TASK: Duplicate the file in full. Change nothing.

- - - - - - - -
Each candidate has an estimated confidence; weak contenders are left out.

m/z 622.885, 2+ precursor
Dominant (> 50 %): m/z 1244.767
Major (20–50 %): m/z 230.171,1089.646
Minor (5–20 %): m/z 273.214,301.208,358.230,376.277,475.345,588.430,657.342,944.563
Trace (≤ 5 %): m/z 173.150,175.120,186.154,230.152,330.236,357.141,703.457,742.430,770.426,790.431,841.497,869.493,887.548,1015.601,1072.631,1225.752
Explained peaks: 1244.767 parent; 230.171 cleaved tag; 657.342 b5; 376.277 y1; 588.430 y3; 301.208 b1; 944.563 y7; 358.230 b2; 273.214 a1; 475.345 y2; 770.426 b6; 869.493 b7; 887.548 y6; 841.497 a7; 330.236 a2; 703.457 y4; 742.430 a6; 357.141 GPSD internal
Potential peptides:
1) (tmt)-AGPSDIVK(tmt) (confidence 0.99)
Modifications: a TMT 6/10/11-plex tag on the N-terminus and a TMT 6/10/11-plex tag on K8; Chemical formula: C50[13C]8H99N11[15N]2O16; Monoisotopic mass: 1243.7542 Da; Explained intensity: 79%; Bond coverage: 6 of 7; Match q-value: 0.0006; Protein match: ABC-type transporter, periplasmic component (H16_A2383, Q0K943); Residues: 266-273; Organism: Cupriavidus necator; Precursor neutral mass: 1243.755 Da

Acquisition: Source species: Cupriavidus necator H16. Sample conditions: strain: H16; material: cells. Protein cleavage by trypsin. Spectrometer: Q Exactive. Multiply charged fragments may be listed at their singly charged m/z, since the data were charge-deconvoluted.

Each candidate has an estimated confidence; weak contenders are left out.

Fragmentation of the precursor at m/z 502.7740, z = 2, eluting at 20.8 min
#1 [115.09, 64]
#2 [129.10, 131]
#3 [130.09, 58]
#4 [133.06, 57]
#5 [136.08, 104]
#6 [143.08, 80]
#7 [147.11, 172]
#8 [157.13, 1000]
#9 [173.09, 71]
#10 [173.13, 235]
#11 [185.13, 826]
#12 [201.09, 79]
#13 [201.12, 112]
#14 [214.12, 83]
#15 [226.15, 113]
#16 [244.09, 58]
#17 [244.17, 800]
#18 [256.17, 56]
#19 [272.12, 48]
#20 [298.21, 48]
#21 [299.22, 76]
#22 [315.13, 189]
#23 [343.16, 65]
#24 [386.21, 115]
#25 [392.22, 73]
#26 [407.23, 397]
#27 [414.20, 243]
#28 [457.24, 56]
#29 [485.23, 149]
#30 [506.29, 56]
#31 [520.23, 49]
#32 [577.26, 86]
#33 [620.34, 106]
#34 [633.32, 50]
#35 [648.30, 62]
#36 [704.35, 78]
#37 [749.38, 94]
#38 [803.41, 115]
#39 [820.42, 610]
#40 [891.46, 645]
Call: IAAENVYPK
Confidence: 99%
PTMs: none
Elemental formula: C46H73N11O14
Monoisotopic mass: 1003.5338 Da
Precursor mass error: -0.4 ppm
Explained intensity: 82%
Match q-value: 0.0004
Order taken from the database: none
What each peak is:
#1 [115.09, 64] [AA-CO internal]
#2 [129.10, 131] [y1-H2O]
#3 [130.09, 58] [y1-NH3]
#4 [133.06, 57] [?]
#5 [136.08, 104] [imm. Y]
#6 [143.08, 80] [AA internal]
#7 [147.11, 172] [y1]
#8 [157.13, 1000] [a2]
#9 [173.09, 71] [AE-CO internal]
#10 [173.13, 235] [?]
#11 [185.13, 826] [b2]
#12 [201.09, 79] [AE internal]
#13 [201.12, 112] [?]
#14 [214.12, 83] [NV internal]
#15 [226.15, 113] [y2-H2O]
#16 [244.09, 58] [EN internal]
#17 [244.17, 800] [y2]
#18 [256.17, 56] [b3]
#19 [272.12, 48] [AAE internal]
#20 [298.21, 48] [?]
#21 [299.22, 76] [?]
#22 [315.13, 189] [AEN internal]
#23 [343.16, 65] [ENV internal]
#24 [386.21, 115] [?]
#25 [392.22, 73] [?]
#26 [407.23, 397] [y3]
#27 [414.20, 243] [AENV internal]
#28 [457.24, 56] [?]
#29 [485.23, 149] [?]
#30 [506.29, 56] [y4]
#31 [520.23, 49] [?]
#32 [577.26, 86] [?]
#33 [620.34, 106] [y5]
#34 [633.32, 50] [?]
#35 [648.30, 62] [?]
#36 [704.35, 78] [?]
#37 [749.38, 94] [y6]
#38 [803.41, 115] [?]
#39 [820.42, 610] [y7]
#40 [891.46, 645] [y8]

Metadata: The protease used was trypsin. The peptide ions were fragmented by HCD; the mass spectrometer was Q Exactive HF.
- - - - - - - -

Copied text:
Each candidate has an estimated confidence; weak contenders are left out.

m/z 622.885, 2+ precursor
Dominant (> 50 %): m/z 1244.767
Major (20–50 %): m/z 230.171,1089.646
Minor (5–20 %): m/z 273.214,301.208,358.230,376.277,475.345,588.430,657.342,944.563
Trace (≤ 5 %): m/z 173.150,175.120,186.154,230.152,330.236,357.141,703.457,742.430,770.426,790.431,841.497,869.493,887.548,1015.601,1072.631,1225.752
Explained peaks: 1244.767 parent; 230.171 cleaved tag; 657.342 b5; 376.277 y1; 588.430 y3; 301.208 b1; 944.563 y7; 358.230 b2; 273.214 a1; 475.345 y2; 770.426 b6; 869.493 b7; 887.548 y6; 841.497 a7; 330.236 a2; 703.457 y4; 742.430 a6; 357.141 GPSD internal
Potential peptides:
1) (tmt)-AGPSDIVK(tmt) (confidence 0.99)
Modifications: a TMT 6/10/11-plex tag on the N-terminus and a TMT 6/10/11-plex tag on K8; Chemical formula: C50[13C]8H99N11[15N]2O16; Monoisotopic mass: 1243.7542 Da; Explained intensity: 79%; Bond coverage: 6 of 7; Match q-value: 0.0006; Protein match: ABC-type transporter, periplasmic component (H16_A2383, Q0K943); Residues: 266-273; Organism: Cupriavidus necator; Precursor neutral mass: 1243.755 Da

Acquisition: Source species: Cupriavidus necator H16. Sample conditions: strain: H16; material: cells. Protein cleavage by trypsin. Spectrometer: Q Exactive. Multiply charged fragments may be listed at their singly charged m/z, since the data were charge-deconvoluted.

Each candidate has an estimated confidence; weak contenders are left out.

Fragmentation of the precursor at m/z 502.7740, z = 2, eluting at 20.8 min
#1 [115.09, 64]
#2 [129.10, 131]
#3 [130.09, 58]
#4 [133.06, 57]
#5 [136.08, 104]
#6 [143.08, 80]
#7 [147.11, 172]
#8 [157.13, 1000]
#9 [173.09, 71]
#10 [173.13, 235]
#11 [185.13, 826]
#12 [201.09, 79]
#13 [201.12, 112]
#14 [214.12, 83]
#15 [226.15, 113]
#16 [244.09, 58]
#17 [244.17, 800]
#18 [256.17, 56]
#19 [272.12, 48]
#20 [298.21, 48]
#21 [299.22, 76]
#22 [315.13, 189]
#23 [343.16, 65]
#24 [386.21, 115]
#25 [392.22, 73]
#26 [407.23, 397]
#27 [414.20, 243]
#28 [457.24, 56]
#29 [485.23, 149]
#30 [506.29, 56]
#31 [520.23, 49]
#32 [577.26, 86]
#33 [620.34, 106]
#34 [633.32, 50]
#35 [648.30, 62]
#36 [704.35, 78]
#37 [749.38, 94]
#38 [803.41, 115]
#39 [820.42, 610]
#40 [891.46, 645]
Call: IAAENVYPK
Confidence: 99%
PTMs: none
Elemental formula: C46H73N11O14
Monoisotopic mass: 1003.5338 Da
Precursor mass error: -0.4 ppm
Explained intensity: 82%
Match q-value: 0.0004
Order taken from the database: none
What each peak is:
#1 [115.09, 64] [AA-CO internal]
#2 [129.10, 131] [y1-H2O]
#3 [130.09, 58] [y1-NH3]
#4 [133.06, 57] [?]
#5 [136.08, 104] [imm. Y]
#6 [143.08, 80] [AA internal]
#7 [147.11, 172] [y1]
#8 [157.13, 1000] [a2]
#9 [173.09, 71] [AE-CO internal]
#10 [173.13, 235] [?]
#11 [185.13, 826] [b2]
#12 [201.09, 79] [AE internal]
#13 [201.12, 112] [?]
#14 [214.12, 83] [NV internal]
#15 [226.15, 113] [y2-H2O]
#16 [244.09, 58] [EN internal]
#17 [244.17, 800] [y2]
#18 [256.17, 56] [b3]
#19 [272.12, 48] [AAE internal]
#20 [298.21, 48] [?]
#21 [299.22, 76] [?]
#22 [315.13, 189] [AEN internal]
#23 [343.16, 65] [ENV internal]
#24 [386.21, 115] [?]
#25 [392.22, 73] [?]
#26 [407.23, 397] [y3]
#27 [414.20, 243] [AENV internal]
#28 [457.24, 56] [?]
#29 [485.23, 149] [?]
#30 [506.29, 56] [y4]
#31 [520.23, 49] [?]
#32 [577.26, 86] [?]
#33 [620.34, 106] [y5]
#34 [633.32, 50] [?]
#35 [648.30, 62] [?]
#36 [704.35, 78] [?]
#37 [749.38, 94] [y6]
#38 [803.41, 115] [?]
#39 [820.42, 610] [y7]
#40 [891.46, 645] [y8]

Metadata: The protease used was trypsin. The peptide ions were fragmented by HCD; the mass spectrometer was Q Exactive HF.